CAMEROON: "Multifaceted corruption" permeates universities
Yet operating budgets in university departments were rarely more than EUR3,000 and the insufficient number of buildings were dilapidated, libraries were empty, science faculties had no laboratories, student housing was in a deplorable state. No funds were available for research and lecturers earned hardly enough to live on, said the article.
Some teachers also joined in, extorting money from their students. Candidates for entrance exams for grandes écoles paid bribes of thousands of euros to gain a place.
Libération timed the start of the "descent into hell" at the beginning of the 1990s when the regime made universities dependent on the party in power. Teaching careers subsequently owed more to political patronage than academic merit. Despite some "brilliant teachers", recognised abroad, the universities of Cameroon, "once among the best in the African continent, are today of a lamentable standard," its correspondent Fanny Pigeaud said.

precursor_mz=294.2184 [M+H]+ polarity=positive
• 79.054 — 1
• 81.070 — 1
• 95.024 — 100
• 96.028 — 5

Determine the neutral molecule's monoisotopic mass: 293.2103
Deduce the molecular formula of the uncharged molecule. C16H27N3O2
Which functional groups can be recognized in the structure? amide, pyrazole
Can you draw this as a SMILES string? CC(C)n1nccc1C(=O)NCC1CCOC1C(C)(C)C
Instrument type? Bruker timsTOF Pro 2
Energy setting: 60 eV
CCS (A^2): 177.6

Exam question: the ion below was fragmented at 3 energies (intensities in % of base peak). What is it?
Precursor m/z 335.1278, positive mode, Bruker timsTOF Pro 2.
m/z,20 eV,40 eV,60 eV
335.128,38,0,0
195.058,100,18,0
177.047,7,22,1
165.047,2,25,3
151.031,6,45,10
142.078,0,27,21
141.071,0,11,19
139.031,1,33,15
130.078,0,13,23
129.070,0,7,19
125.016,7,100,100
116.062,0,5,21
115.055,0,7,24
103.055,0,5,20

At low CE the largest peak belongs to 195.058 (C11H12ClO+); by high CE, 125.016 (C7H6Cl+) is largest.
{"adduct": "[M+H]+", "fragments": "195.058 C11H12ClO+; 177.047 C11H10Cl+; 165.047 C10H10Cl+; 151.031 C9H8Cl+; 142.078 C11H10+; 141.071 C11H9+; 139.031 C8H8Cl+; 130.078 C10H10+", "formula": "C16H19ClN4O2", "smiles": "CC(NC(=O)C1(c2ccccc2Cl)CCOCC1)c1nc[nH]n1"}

Pigeaud described the case of Jean, whose parents had spent EUR914 (US$1,200), equivalent to four months' salary of his civil servant mother, on the fees for his masters course at the University of Yaoundé's journalism school. While Jean's parents had become indebted, the fee charged was illegal: a course in a public university in Cameroon is fixed by law at EUR76.
The managers of the school, which provided the only public sector journalism course, profited from its reputation to fleece students without guaranteeing quality education, according to the Association for the defence of Cameroon students' rights (Addec), reported Libération. Addec has lodged a complaint against the school's director for misappropriation of public funds.
A member of Synes, the higher education teachers' union, told Pigeaud of "multifaceted corruption and lack of ethics in the seven public universities of Cameroon, one of the most corrupt countries in the world".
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